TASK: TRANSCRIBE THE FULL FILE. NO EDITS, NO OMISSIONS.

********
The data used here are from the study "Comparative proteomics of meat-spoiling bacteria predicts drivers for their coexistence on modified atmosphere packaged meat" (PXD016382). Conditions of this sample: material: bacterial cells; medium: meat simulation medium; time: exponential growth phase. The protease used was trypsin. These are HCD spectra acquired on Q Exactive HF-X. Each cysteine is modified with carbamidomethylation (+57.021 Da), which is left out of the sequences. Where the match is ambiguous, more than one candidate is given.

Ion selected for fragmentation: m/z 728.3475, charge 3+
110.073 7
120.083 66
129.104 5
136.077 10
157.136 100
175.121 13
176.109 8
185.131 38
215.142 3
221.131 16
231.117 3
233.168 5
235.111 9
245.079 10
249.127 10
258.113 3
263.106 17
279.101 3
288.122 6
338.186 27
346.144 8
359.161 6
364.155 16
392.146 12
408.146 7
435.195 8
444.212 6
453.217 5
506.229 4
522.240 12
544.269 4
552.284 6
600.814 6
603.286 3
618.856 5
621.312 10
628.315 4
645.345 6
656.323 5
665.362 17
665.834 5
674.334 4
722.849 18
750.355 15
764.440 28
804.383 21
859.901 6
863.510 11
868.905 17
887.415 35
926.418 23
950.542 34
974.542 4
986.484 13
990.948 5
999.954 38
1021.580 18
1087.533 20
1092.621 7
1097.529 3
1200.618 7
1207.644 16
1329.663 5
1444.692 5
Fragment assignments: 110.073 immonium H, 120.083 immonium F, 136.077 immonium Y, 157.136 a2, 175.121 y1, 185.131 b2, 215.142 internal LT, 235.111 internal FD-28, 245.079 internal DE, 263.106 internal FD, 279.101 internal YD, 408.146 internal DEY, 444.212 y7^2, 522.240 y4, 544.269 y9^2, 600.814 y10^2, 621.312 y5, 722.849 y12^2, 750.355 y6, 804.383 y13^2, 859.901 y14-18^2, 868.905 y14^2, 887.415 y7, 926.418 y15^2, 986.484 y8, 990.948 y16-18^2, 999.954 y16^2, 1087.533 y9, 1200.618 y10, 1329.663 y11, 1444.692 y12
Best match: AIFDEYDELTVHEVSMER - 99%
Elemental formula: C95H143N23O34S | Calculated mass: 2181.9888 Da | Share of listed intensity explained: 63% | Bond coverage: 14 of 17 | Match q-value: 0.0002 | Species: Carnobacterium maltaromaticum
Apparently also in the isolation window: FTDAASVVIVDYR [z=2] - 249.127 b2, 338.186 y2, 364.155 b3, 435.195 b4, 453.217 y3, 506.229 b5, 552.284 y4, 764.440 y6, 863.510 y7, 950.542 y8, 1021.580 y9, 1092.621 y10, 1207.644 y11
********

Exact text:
The data used here are from the study "Comparative proteomics of meat-spoiling bacteria predicts drivers for their coexistence on modified atmosphere packaged meat" (PXD016382). Conditions of this sample: material: bacterial cells; medium: meat simulation medium; time: exponential growth phase. The protease used was trypsin. These are HCD spectra acquired on Q Exactive HF-X. Each cysteine is modified with carbamidomethylation (+57.021 Da), which is left out of the sequences. Where the match is ambiguous, more than one candidate is given.

Ion selected for fragmentation: m/z 728.3475, charge 3+
110.073 7
120.083 66
129.104 5
136.077 10
157.136 100
175.121 13
176.109 8
185.131 38
215.142 3
221.131 16
231.117 3
233.168 5
235.111 9
245.079 10
249.127 10
258.113 3
263.106 17
279.101 3
288.122 6
338.186 27
346.144 8
359.161 6
364.155 16
392.146 12
408.146 7
435.195 8
444.212 6
453.217 5
506.229 4
522.240 12
544.269 4
552.284 6
600.814 6
603.286 3
618.856 5
621.312 10
628.315 4
645.345 6
656.323 5
665.362 17
665.834 5
674.334 4
722.849 18
750.355 15
764.440 28
804.383 21
859.901 6
863.510 11
868.905 17
887.415 35
926.418 23
950.542 34
974.542 4
986.484 13
990.948 5
999.954 38
1021.580 18
1087.533 20
1092.621 7
1097.529 3
1200.618 7
1207.644 16
1329.663 5
1444.692 5
Fragment assignments: 110.073 immonium H, 120.083 immonium F, 136.077 immonium Y, 157.136 a2, 175.121 y1, 185.131 b2, 215.142 internal LT, 235.111 internal FD-28, 245.079 internal DE, 263.106 internal FD, 279.101 internal YD, 408.146 internal DEY, 444.212 y7^2, 522.240 y4, 544.269 y9^2, 600.814 y10^2, 621.312 y5, 722.849 y12^2, 750.355 y6, 804.383 y13^2, 859.901 y14-18^2, 868.905 y14^2, 887.415 y7, 926.418 y15^2, 986.484 y8, 990.948 y16-18^2, 999.954 y16^2, 1087.533 y9, 1200.618 y10, 1329.663 y11, 1444.692 y12
Best match: AIFDEYDELTVHEVSMER - 99%
Elemental formula: C95H143N23O34S | Calculated mass: 2181.9888 Da | Share of listed intensity explained: 63% | Bond coverage: 14 of 17 | Match q-value: 0.0002 | Species: Carnobacterium maltaromaticum
Apparently also in the isolation window: FTDAASVVIVDYR [z=2] - 249.127 b2, 338.186 y2, 364.155 b3, 435.195 b4, 453.217 y3, 506.229 b5, 552.284 y4, 764.440 y6, 863.510 y7, 950.542 y8, 1021.580 y9, 1092.621 y10, 1207.644 y11